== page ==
Defendants contend that the additional Monell discovery "threatens to completely consume" this case and that a trial including the Monell claims would "dwarf" the shorter trial that Defendants anticipate on the non-Monell claims against the individual Defendants. As to the former, the Court is hard pressed to see how Defendants' position could be correct. Plaintiffs have designated only two additional witnesses on the sole issue (field testing) as to which further discovery may be warranted. Those witnesses -- Officers Nunez and O'Grady -- are the individuals whose testimony in the Daniels case, Plaintiffs contend, contradicts the testimony given in this case on the City's policies. Plaintiffs have not designated any experts on the field testing issue. Moreover, both Nunez and O'Grady are employees of the City of Chicago, and thus the need for the City itself to depose those witnesses -- as opposed to simply interviewing them -- is unclear at this point. Defendants have raised the specter of designating and deposing additional witnesses, but they have not convincingly demonstrated who among the nine other witnesses who have been deposed in the Daniels case would (as opposed to might) be designated in this case and why their testimony would be pertinent. Defendants also assert prejudice on the basis of concerns about "unilateral discovery" and shifting burdens of proof, but neither of those arguments is persuasive, either. In its November and December 2009 orders [103, 113], the Court outlined the pertinent legal standard and addressed Defendants' objections concerning Plaintiffs' proposed use of the testimony elicited in the Daniels case. And after taking supplemental briefing from the parties specifically on that issue, the Court concluded [see 113, at 2] that, especially in view of the similarity of the parties and the issues, the evidence was relevant to the City's policies and training (or lack thereof) on field testing. The Court further concluded that Defendants would be given an opportunity to "conduct additional discovery on the issue of narcotics test kits," as they had requested [106, at 9], in the event that the Court was inclined to consider the new evidence and did not grant summary judgment for Defendants on the Monell claim in any event. And as to Defendants' "burden of proof" concerns, from the Court's perspective, the only burden that Defendants have in regard to the field testing issue at this time is to demonstrate, if they can, the absence of a genuine issue of material fact if they wish to defeat Plaintiffs' Monell claim at summary judgment -- which, after all, is the context in which this side skirmish developed. After the Court's November 25 order spotted the issue, the Court's December 21 order determined that the deposition testimony could be considered in opposition to Defendants' summary judgment motion, but only in the context of further factual developments that Defendants may wish to undertake in support of the contention that, notwithstanding the deposition testimony, summary judgment still is appropriate on the Monell claim.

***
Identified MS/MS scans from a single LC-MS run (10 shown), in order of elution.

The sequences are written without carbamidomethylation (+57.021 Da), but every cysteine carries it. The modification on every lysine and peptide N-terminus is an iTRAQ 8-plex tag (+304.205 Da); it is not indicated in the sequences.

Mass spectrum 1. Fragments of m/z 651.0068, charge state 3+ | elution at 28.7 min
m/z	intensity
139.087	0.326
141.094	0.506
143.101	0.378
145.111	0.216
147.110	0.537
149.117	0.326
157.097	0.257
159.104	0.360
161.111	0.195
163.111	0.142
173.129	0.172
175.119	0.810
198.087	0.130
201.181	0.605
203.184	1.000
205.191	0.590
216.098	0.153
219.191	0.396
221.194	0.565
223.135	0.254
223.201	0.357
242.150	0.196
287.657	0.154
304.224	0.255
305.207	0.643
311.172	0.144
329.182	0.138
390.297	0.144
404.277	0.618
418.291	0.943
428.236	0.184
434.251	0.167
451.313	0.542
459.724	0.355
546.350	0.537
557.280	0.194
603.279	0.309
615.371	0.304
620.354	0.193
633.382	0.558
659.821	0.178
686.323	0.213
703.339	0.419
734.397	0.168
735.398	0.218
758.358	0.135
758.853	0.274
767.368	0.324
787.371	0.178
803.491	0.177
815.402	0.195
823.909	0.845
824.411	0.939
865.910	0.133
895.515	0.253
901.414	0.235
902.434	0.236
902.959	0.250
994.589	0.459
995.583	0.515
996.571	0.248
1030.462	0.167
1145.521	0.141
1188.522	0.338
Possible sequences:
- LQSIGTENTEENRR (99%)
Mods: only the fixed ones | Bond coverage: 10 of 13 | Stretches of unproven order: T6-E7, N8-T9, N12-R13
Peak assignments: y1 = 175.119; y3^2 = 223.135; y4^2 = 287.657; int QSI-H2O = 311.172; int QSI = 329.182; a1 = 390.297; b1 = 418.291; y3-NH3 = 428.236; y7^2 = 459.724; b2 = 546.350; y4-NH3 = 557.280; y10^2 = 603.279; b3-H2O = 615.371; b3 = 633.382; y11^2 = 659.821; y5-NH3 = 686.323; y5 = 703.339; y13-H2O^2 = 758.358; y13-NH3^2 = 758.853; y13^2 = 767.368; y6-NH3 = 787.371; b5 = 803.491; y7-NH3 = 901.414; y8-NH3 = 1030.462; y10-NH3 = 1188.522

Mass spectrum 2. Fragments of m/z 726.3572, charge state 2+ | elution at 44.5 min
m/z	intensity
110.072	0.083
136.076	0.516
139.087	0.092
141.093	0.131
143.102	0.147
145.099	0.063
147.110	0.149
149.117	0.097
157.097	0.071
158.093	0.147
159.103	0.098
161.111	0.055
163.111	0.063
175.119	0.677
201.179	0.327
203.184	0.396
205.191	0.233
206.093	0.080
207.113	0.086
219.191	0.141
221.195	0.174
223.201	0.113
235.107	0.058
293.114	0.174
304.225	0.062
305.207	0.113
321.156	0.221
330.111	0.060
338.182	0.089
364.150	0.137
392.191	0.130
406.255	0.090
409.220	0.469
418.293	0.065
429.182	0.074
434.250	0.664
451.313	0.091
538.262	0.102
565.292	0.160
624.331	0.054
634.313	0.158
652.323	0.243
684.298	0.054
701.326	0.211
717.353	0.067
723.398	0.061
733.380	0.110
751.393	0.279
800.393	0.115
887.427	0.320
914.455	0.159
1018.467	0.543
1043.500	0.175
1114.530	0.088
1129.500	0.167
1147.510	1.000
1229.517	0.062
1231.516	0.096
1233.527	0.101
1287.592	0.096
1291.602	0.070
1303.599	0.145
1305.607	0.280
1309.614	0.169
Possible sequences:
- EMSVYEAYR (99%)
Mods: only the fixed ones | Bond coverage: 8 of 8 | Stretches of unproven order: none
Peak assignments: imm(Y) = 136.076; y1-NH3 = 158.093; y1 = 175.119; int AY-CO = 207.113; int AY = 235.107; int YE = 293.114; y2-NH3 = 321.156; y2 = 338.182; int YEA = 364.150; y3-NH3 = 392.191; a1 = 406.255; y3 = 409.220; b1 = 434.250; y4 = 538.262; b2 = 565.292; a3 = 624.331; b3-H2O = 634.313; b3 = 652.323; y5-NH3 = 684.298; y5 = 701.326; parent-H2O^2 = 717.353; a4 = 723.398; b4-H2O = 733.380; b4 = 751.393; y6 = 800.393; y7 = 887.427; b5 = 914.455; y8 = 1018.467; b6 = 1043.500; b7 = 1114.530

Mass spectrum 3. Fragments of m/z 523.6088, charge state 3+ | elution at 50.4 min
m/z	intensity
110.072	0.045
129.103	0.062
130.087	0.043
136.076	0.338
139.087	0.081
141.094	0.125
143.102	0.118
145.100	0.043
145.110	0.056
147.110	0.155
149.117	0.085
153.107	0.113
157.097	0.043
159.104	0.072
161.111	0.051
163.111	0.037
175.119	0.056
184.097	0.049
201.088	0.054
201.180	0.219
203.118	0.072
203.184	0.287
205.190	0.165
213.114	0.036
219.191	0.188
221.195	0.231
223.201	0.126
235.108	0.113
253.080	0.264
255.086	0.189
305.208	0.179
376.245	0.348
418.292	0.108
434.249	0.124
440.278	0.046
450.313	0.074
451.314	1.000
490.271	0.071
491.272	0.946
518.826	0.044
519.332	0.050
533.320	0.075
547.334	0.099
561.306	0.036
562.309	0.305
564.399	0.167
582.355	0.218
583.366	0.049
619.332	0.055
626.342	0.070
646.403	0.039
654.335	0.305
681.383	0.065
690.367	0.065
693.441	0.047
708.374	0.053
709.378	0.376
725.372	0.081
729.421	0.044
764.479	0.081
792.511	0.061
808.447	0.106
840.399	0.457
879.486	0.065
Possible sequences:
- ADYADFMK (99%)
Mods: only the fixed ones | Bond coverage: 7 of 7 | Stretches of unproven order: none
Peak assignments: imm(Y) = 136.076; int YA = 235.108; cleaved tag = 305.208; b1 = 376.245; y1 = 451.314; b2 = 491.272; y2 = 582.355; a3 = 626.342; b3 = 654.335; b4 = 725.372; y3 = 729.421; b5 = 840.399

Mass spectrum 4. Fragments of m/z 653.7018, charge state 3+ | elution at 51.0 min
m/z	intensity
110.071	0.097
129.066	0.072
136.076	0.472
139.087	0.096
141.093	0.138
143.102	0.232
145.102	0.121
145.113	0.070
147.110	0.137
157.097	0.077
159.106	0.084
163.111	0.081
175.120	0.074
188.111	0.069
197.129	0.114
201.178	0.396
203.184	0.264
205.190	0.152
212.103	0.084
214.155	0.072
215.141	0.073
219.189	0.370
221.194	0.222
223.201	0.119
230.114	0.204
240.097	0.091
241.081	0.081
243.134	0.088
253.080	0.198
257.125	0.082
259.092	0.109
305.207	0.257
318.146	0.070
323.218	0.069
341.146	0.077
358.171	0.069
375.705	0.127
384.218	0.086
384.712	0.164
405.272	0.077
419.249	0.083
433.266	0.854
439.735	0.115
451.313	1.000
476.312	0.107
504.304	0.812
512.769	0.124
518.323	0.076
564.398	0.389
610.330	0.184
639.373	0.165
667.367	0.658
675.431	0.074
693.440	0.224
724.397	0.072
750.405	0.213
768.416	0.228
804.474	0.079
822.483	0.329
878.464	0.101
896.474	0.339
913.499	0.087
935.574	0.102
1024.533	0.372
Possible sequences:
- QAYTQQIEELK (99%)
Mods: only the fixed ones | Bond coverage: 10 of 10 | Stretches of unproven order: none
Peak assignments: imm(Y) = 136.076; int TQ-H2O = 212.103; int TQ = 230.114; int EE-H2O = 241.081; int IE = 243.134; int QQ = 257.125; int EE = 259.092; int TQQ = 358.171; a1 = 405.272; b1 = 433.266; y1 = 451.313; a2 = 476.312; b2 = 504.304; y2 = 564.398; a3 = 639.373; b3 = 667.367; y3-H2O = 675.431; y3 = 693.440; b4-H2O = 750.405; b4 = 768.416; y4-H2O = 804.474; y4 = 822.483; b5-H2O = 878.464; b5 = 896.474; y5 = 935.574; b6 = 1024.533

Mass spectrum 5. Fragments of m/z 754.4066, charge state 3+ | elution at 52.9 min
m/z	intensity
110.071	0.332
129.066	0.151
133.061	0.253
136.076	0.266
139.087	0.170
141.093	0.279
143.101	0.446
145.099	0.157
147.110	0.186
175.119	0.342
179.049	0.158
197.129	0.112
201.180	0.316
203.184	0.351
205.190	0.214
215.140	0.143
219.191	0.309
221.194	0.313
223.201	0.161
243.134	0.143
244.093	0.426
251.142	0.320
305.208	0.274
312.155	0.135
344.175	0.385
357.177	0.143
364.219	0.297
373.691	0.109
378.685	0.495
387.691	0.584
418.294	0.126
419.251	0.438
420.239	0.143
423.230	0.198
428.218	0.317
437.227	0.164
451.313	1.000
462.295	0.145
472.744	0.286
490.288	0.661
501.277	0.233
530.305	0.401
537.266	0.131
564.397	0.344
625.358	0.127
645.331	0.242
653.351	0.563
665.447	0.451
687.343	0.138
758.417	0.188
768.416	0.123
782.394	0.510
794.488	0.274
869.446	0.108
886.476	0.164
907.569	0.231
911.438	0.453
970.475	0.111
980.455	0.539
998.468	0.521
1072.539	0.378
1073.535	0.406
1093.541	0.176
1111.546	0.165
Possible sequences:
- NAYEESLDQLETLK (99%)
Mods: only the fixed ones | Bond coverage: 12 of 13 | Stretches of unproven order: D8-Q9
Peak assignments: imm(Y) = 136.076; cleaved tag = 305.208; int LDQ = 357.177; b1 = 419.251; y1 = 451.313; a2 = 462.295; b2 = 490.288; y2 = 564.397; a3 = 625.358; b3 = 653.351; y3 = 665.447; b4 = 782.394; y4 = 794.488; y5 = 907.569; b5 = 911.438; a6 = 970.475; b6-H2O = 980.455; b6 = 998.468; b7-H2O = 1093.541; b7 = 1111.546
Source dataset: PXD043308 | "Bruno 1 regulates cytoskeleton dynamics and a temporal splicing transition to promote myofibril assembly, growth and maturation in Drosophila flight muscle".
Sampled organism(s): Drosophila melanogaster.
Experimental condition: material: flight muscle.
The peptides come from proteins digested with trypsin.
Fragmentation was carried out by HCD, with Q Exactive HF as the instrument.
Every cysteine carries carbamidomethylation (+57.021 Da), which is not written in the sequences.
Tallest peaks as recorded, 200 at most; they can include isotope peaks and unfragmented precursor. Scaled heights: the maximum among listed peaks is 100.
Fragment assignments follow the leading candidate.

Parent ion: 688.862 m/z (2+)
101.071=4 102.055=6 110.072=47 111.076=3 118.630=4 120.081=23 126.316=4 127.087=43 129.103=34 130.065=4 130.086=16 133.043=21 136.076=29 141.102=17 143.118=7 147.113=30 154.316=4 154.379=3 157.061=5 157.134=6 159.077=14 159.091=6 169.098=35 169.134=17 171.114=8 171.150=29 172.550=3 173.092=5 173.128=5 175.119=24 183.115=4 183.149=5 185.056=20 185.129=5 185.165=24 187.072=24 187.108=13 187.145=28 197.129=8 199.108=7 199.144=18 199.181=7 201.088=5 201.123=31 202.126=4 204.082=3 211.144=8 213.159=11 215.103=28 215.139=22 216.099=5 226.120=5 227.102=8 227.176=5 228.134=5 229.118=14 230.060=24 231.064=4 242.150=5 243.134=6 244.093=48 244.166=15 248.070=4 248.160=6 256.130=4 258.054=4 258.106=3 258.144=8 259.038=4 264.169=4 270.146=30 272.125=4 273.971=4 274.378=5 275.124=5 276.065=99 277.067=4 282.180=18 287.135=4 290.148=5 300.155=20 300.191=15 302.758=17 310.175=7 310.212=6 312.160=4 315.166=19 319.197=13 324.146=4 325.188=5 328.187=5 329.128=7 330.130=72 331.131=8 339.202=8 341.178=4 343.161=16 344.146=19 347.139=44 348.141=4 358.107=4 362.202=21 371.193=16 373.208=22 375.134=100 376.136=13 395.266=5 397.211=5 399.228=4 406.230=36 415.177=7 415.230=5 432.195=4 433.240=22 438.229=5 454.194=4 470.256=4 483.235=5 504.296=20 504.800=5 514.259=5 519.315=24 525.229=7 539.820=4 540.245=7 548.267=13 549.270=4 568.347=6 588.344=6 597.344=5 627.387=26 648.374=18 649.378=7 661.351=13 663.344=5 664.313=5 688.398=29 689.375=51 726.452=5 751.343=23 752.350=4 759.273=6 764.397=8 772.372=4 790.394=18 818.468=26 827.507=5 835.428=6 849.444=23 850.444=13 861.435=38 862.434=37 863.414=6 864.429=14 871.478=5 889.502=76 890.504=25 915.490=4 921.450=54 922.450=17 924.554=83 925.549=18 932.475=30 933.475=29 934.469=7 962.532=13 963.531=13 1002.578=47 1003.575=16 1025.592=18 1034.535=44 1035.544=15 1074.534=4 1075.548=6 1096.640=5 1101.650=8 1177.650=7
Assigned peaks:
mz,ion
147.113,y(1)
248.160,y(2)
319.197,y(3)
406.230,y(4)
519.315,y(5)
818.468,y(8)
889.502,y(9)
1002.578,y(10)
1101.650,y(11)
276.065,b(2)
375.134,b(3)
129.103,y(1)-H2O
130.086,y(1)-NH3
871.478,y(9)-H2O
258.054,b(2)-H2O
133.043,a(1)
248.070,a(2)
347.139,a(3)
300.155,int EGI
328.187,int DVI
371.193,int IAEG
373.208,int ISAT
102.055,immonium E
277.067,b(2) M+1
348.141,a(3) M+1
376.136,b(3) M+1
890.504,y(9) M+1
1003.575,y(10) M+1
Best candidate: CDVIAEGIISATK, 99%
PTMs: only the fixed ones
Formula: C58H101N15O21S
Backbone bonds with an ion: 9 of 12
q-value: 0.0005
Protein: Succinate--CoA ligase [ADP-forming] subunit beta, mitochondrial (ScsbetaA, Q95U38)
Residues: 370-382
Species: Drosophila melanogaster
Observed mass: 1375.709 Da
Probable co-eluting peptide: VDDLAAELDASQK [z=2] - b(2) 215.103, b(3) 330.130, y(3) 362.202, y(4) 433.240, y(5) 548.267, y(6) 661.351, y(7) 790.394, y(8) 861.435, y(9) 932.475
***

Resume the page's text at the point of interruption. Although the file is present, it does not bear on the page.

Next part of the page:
For all of these reasons, the Court is unconvinced that stopping the Monell discovery in its tracks is necessary to avoid either unduly complicating this case or prejudicing anyone in this case or the Daniels case. The Court remains of the view that the best course for the management of this case is as follows: (1) complete Monell discovery (under Magistrate Judge Cox's supervision); (2) determine whether a renewed motion for summary judgment on the Monell claim is appropriate (and, if so, resolve that motion); and (3) determine, after discovery is complete and further dispositive motions (if any) have been resolved, whether bifurcation of the Monell issue at trial is appropriate. That is the course that the Court attempted to set earlier this year, and the Court is not persuaded to derail that course through the entry at this time of a bifurcation order and a stipulation along the lines proposed by Defendants. As a final matter, the Court reiterates that, contrary to the tenor of both parties' submissions on the instant motion, the Court has not definitively ruled on the bifurcation issue and does not intend to do so until after any further Monell-related discovery and motion practice is complete.

III. Conclusion

For the reasons stated above, Defendants' joint motion to bifurcate and enter a certification on Plaintiffs' remaining Monell claim [130] is respectfully denied without prejudice.